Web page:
Will gave a short bark of laughter. "Hardly! I can just about plod my way through 'Scarborough Fair' and 'House of the Rising Sun'. It's just for fun, really. Max started teaching me at Christmas. I'm no musical prodigy, I'm afraid, not like Paul. And you with your harp, young Bran."

"Ah, now, don't be modest. I've heard you sing, remember?"

Will looked at him sharply, but Bran's face was impassive. "Yeah," he said carefully. "Yeah, you have, haven't you?" Images flickered in his mind: a green carpet of weed on the surface of a small mountain lake. A thing that rose up out of the water, a thing that should not be, a dead thing. A thing of the Dark. And a boy who stood on a rock in the rain, who was his friend Bran Davies of Clwyd, and was also someone else, someone unknowable and strange. He waited, with a feeling that was half apprehension, half eagerness, wondering whether Bran could see any of these things, whether he could hear the faint trace of bell-like music that came out of nowhere and then disappeared again on the spring breeze. But Bran said nothing else, and Will could sense the memory fading back into the hidden depths of his mind, as he'd known it would. He had the feeling that if he were to mention it again now, Bran would merely give him a blank look and ask him what he was on about. Will wasn't sure he liked that idea very much, so he let the subject drop.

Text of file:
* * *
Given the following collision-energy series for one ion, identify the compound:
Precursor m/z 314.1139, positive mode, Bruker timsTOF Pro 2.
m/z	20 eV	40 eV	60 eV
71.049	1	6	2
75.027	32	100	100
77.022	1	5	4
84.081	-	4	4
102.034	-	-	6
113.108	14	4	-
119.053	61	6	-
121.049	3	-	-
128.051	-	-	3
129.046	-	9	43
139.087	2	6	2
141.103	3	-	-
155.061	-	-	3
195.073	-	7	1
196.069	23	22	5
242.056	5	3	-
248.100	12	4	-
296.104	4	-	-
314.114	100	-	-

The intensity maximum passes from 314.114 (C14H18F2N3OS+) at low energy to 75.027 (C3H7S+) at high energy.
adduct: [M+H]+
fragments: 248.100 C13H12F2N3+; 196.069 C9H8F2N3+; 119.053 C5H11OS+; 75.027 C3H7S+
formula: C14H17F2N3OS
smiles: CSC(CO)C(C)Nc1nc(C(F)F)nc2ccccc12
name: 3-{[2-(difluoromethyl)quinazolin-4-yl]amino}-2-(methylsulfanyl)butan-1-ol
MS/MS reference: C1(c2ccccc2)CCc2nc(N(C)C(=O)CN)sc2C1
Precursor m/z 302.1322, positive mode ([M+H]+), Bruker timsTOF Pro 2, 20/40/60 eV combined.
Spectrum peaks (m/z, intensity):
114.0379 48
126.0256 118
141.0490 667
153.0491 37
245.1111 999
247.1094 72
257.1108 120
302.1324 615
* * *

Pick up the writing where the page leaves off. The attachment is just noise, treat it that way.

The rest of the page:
"So, um … how's your father these days?"